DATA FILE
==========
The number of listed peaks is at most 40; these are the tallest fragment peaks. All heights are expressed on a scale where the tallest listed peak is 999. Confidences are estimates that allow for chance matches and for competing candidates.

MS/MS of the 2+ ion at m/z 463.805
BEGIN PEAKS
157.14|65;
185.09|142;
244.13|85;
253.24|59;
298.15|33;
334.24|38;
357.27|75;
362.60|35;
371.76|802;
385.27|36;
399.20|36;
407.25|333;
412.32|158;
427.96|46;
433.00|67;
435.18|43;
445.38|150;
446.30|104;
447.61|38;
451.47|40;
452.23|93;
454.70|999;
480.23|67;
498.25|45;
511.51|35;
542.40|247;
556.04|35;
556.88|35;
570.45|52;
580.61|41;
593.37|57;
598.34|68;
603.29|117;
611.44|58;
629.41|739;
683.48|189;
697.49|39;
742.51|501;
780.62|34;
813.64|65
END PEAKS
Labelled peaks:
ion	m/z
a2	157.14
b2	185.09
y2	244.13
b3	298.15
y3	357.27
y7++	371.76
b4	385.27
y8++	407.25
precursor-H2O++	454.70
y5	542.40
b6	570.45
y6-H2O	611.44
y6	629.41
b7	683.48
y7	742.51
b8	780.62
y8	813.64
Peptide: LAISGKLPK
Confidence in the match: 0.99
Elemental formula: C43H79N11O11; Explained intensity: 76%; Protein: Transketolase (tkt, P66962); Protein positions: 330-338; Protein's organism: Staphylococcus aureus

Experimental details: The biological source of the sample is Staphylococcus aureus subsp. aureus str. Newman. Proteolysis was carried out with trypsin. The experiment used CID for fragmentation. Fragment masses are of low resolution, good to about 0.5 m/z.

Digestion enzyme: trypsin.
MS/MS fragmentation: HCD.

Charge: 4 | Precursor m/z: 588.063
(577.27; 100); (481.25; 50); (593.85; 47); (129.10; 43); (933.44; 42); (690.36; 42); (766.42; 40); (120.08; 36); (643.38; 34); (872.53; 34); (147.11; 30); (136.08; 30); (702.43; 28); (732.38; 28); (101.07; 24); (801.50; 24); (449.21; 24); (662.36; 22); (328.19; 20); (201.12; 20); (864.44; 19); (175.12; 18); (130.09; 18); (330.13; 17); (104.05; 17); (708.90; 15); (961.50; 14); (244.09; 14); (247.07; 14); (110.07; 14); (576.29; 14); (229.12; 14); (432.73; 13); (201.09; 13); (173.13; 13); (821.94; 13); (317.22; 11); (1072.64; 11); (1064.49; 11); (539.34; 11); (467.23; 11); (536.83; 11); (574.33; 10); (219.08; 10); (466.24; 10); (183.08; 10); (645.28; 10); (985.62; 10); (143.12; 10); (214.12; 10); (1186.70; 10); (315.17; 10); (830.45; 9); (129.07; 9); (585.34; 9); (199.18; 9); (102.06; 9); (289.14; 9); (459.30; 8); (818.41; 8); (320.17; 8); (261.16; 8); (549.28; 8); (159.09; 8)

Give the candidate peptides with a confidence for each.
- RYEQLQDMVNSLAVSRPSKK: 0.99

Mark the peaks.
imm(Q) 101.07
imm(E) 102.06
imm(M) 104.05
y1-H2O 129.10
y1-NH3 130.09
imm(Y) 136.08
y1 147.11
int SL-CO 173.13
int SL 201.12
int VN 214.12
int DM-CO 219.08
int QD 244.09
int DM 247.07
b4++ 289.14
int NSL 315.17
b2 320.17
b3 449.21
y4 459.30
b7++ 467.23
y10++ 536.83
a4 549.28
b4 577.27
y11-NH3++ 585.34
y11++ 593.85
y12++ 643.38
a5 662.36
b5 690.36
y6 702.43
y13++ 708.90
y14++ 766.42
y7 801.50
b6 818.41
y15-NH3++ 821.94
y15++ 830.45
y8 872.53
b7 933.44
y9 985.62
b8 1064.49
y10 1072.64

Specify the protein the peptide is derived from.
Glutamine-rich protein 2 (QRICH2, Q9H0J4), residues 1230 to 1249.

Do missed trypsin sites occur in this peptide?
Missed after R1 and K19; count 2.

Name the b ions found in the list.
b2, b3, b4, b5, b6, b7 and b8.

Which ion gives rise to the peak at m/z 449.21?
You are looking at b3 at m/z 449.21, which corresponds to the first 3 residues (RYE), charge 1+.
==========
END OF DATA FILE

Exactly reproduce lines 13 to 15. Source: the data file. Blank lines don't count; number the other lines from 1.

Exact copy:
385.27|36;
399.20|36;
407.25|333;